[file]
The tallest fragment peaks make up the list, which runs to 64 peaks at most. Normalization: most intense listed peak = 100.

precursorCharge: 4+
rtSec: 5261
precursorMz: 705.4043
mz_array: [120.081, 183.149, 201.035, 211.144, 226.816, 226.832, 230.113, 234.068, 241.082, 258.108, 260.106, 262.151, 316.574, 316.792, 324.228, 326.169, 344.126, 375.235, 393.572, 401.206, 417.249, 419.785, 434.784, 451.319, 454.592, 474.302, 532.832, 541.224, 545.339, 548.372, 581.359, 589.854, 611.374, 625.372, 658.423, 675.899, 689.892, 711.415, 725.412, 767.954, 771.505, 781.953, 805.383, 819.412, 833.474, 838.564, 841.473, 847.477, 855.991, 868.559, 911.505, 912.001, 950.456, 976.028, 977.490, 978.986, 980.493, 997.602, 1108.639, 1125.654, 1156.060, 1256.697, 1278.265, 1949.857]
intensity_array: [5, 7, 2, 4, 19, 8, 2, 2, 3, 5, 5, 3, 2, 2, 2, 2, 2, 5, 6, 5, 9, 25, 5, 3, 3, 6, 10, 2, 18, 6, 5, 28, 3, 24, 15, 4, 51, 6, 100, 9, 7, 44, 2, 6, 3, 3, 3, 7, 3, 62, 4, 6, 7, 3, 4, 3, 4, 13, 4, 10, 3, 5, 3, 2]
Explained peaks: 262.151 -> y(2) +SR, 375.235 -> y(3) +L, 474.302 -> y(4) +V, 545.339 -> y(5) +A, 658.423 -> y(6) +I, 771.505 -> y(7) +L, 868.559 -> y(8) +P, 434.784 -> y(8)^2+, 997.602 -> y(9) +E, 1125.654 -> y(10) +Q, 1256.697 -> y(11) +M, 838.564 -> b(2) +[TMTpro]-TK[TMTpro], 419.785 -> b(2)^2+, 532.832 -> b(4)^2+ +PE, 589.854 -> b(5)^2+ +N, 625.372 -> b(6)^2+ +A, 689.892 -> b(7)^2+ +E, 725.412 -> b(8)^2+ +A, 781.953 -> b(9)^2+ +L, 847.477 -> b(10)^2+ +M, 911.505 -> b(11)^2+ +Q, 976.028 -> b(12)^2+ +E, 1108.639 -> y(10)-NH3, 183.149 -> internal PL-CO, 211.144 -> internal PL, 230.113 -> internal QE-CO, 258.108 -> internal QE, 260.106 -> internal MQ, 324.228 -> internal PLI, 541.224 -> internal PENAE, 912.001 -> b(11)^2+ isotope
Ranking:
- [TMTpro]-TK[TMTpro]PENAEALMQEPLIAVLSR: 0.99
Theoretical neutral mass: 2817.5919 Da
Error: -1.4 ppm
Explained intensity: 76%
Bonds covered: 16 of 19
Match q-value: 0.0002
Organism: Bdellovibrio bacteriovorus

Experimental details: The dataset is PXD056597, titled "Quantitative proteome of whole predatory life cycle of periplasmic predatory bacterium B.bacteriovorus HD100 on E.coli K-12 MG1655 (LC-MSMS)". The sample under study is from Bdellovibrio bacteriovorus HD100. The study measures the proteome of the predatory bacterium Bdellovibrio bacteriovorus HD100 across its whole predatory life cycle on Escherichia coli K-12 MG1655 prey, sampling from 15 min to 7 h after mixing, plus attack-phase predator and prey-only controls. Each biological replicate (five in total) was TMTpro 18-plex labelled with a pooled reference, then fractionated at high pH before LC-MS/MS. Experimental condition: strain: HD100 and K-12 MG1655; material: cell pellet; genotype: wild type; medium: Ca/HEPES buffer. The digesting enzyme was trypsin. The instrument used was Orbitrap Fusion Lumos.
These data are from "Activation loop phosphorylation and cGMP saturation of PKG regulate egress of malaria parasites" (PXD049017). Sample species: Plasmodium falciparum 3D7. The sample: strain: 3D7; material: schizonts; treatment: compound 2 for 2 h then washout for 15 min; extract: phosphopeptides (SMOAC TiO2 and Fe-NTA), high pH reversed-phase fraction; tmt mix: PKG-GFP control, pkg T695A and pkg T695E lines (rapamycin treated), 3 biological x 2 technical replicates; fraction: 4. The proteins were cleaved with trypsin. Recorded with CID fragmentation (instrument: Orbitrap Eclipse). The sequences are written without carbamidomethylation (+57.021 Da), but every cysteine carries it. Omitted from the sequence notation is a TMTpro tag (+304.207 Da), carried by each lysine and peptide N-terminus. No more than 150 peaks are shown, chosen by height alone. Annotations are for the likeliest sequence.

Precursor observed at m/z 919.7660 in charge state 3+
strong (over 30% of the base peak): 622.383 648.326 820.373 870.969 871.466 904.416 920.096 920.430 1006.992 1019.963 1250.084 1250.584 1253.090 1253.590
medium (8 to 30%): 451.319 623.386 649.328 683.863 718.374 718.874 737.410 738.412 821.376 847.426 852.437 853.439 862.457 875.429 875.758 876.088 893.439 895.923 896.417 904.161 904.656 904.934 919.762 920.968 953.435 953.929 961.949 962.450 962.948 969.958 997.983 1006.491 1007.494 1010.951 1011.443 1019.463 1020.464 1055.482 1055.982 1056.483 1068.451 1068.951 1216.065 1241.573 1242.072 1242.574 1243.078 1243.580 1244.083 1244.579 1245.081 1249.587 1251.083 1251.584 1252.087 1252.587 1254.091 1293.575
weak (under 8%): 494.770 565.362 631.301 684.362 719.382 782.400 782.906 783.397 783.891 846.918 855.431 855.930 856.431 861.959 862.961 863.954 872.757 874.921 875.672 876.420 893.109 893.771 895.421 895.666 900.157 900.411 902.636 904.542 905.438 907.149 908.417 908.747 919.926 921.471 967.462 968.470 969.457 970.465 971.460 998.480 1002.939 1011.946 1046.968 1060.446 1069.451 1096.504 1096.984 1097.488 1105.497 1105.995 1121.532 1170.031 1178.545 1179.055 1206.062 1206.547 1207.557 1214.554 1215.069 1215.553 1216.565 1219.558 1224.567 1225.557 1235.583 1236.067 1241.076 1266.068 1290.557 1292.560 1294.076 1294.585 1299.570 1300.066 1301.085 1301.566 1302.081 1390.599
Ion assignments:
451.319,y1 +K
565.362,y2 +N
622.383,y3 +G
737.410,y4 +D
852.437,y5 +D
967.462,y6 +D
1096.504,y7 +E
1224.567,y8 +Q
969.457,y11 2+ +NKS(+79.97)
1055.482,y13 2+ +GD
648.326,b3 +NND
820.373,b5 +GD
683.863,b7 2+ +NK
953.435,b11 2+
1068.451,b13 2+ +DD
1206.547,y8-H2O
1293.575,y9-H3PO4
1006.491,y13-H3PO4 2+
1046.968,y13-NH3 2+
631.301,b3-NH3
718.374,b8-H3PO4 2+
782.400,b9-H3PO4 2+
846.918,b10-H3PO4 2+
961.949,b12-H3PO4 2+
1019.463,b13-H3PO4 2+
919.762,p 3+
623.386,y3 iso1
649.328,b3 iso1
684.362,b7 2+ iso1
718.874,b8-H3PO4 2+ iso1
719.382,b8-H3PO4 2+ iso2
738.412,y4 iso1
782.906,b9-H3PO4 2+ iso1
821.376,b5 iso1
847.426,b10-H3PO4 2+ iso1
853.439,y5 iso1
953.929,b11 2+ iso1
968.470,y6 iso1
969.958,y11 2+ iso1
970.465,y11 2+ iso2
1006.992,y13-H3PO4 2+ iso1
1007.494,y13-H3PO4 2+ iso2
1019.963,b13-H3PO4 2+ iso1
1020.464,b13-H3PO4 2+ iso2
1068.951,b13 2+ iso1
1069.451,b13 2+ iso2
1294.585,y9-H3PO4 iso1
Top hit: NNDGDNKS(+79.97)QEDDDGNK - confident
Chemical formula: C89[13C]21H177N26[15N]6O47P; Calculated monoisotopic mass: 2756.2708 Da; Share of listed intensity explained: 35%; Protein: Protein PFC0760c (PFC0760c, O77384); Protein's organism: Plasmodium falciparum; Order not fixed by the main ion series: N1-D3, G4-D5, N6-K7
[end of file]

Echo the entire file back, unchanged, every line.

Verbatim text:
The tallest fragment peaks make up the list, which runs to 64 peaks at most. Normalization: most intense listed peak = 100.

precursorCharge: 4+
rtSec: 5261
precursorMz: 705.4043
mz_array: [120.081, 183.149, 201.035, 211.144, 226.816, 226.832, 230.113, 234.068, 241.082, 258.108, 260.106, 262.151, 316.574, 316.792, 324.228, 326.169, 344.126, 375.235, 393.572, 401.206, 417.249, 419.785, 434.784, 451.319, 454.592, 474.302, 532.832, 541.224, 545.339, 548.372, 581.359, 589.854, 611.374, 625.372, 658.423, 675.899, 689.892, 711.415, 725.412, 767.954, 771.505, 781.953, 805.383, 819.412, 833.474, 838.564, 841.473, 847.477, 855.991, 868.559, 911.505, 912.001, 950.456, 976.028, 977.490, 978.986, 980.493, 997.602, 1108.639, 1125.654, 1156.060, 1256.697, 1278.265, 1949.857]
intensity_array: [5, 7, 2, 4, 19, 8, 2, 2, 3, 5, 5, 3, 2, 2, 2, 2, 2, 5, 6, 5, 9, 25, 5, 3, 3, 6, 10, 2, 18, 6, 5, 28, 3, 24, 15, 4, 51, 6, 100, 9, 7, 44, 2, 6, 3, 3, 3, 7, 3, 62, 4, 6, 7, 3, 4, 3, 4, 13, 4, 10, 3, 5, 3, 2]
Explained peaks: 262.151 -> y(2) +SR, 375.235 -> y(3) +L, 474.302 -> y(4) +V, 545.339 -> y(5) +A, 658.423 -> y(6) +I, 771.505 -> y(7) +L, 868.559 -> y(8) +P, 434.784 -> y(8)^2+, 997.602 -> y(9) +E, 1125.654 -> y(10) +Q, 1256.697 -> y(11) +M, 838.564 -> b(2) +[TMTpro]-TK[TMTpro], 419.785 -> b(2)^2+, 532.832 -> b(4)^2+ +PE, 589.854 -> b(5)^2+ +N, 625.372 -> b(6)^2+ +A, 689.892 -> b(7)^2+ +E, 725.412 -> b(8)^2+ +A, 781.953 -> b(9)^2+ +L, 847.477 -> b(10)^2+ +M, 911.505 -> b(11)^2+ +Q, 976.028 -> b(12)^2+ +E, 1108.639 -> y(10)-NH3, 183.149 -> internal PL-CO, 211.144 -> internal PL, 230.113 -> internal QE-CO, 258.108 -> internal QE, 260.106 -> internal MQ, 324.228 -> internal PLI, 541.224 -> internal PENAE, 912.001 -> b(11)^2+ isotope
Ranking:
- [TMTpro]-TK[TMTpro]PENAEALMQEPLIAVLSR: 0.99
Theoretical neutral mass: 2817.5919 Da
Error: -1.4 ppm
Explained intensity: 76%
Bonds covered: 16 of 19
Match q-value: 0.0002
Organism: Bdellovibrio bacteriovorus

Experimental details: The dataset is PXD056597, titled "Quantitative proteome of whole predatory life cycle of periplasmic predatory bacterium B.bacteriovorus HD100 on E.coli K-12 MG1655 (LC-MSMS)". The sample under study is from Bdellovibrio bacteriovorus HD100. The study measures the proteome of the predatory bacterium Bdellovibrio bacteriovorus HD100 across its whole predatory life cycle on Escherichia coli K-12 MG1655 prey, sampling from 15 min to 7 h after mixing, plus attack-phase predator and prey-only controls. Each biological replicate (five in total) was TMTpro 18-plex labelled with a pooled reference, then fractionated at high pH before LC-MS/MS. Experimental condition: strain: HD100 and K-12 MG1655; material: cell pellet; genotype: wild type; medium: Ca/HEPES buffer. The digesting enzyme was trypsin. The instrument used was Orbitrap Fusion Lumos.
These data are from "Activation loop phosphorylation and cGMP saturation of PKG regulate egress of malaria parasites" (PXD049017). Sample species: Plasmodium falciparum 3D7. The sample: strain: 3D7; material: schizonts; treatment: compound 2 for 2 h then washout for 15 min; extract: phosphopeptides (SMOAC TiO2 and Fe-NTA), high pH reversed-phase fraction; tmt mix: PKG-GFP control, pkg T695A and pkg T695E lines (rapamycin treated), 3 biological x 2 technical replicates; fraction: 4. The proteins were cleaved with trypsin. Recorded with CID fragmentation (instrument: Orbitrap Eclipse). The sequences are written without carbamidomethylation (+57.021 Da), but every cysteine carries it. Omitted from the sequence notation is a TMTpro tag (+304.207 Da), carried by each lysine and peptide N-terminus. No more than 150 peaks are shown, chosen by height alone. Annotations are for the likeliest sequence.

Precursor observed at m/z 919.7660 in charge state 3+
strong (over 30% of the base peak): 622.383 648.326 820.373 870.969 871.466 904.416 920.096 920.430 1006.992 1019.963 1250.084 1250.584 1253.090 1253.590
medium (8 to 30%): 451.319 623.386 649.328 683.863 718.374 718.874 737.410 738.412 821.376 847.426 852.437 853.439 862.457 875.429 875.758 876.088 893.439 895.923 896.417 904.161 904.656 904.934 919.762 920.968 953.435 953.929 961.949 962.450 962.948 969.958 997.983 1006.491 1007.494 1010.951 1011.443 1019.463 1020.464 1055.482 1055.982 1056.483 1068.451 1068.951 1216.065 1241.573 1242.072 1242.574 1243.078 1243.580 1244.083 1244.579 1245.081 1249.587 1251.083 1251.584 1252.087 1252.587 1254.091 1293.575
weak (under 8%): 494.770 565.362 631.301 684.362 719.382 782.400 782.906 783.397 783.891 846.918 855.431 855.930 856.431 861.959 862.961 863.954 872.757 874.921 875.672 876.420 893.109 893.771 895.421 895.666 900.157 900.411 902.636 904.542 905.438 907.149 908.417 908.747 919.926 921.471 967.462 968.470 969.457 970.465 971.460 998.480 1002.939 1011.946 1046.968 1060.446 1069.451 1096.504 1096.984 1097.488 1105.497 1105.995 1121.532 1170.031 1178.545 1179.055 1206.062 1206.547 1207.557 1214.554 1215.069 1215.553 1216.565 1219.558 1224.567 1225.557 1235.583 1236.067 1241.076 1266.068 1290.557 1292.560 1294.076 1294.585 1299.570 1300.066 1301.085 1301.566 1302.081 1390.599
Ion assignments:
451.319,y1 +K
565.362,y2 +N
622.383,y3 +G
737.410,y4 +D
852.437,y5 +D
967.462,y6 +D
1096.504,y7 +E
1224.567,y8 +Q
969.457,y11 2+ +NKS(+79.97)
1055.482,y13 2+ +GD
648.326,b3 +NND
820.373,b5 +GD
683.863,b7 2+ +NK
953.435,b11 2+
1068.451,b13 2+ +DD
1206.547,y8-H2O
1293.575,y9-H3PO4
1006.491,y13-H3PO4 2+
1046.968,y13-NH3 2+
631.301,b3-NH3
718.374,b8-H3PO4 2+
782.400,b9-H3PO4 2+
846.918,b10-H3PO4 2+
961.949,b12-H3PO4 2+
1019.463,b13-H3PO4 2+
919.762,p 3+
623.386,y3 iso1
649.328,b3 iso1
684.362,b7 2+ iso1
718.874,b8-H3PO4 2+ iso1
719.382,b8-H3PO4 2+ iso2
738.412,y4 iso1
782.906,b9-H3PO4 2+ iso1
821.376,b5 iso1
847.426,b10-H3PO4 2+ iso1
853.439,y5 iso1
953.929,b11 2+ iso1
968.470,y6 iso1
969.958,y11 2+ iso1
970.465,y11 2+ iso2
1006.992,y13-H3PO4 2+ iso1
1007.494,y13-H3PO4 2+ iso2
1019.963,b13-H3PO4 2+ iso1
1020.464,b13-H3PO4 2+ iso2
1068.951,b13 2+ iso1
1069.451,b13 2+ iso2
1294.585,y9-H3PO4 iso1
Top hit: NNDGDNKS(+79.97)QEDDDGNK - confident
Chemical formula: C89[13C]21H177N26[15N]6O47P; Calculated monoisotopic mass: 2756.2708 Da; Share of listed intensity explained: 35%; Protein: Protein PFC0760c (PFC0760c, O77384); Protein's organism: Plasmodium falciparum; Order not fixed by the main ion series: N1-D3, G4-D5, N6-K7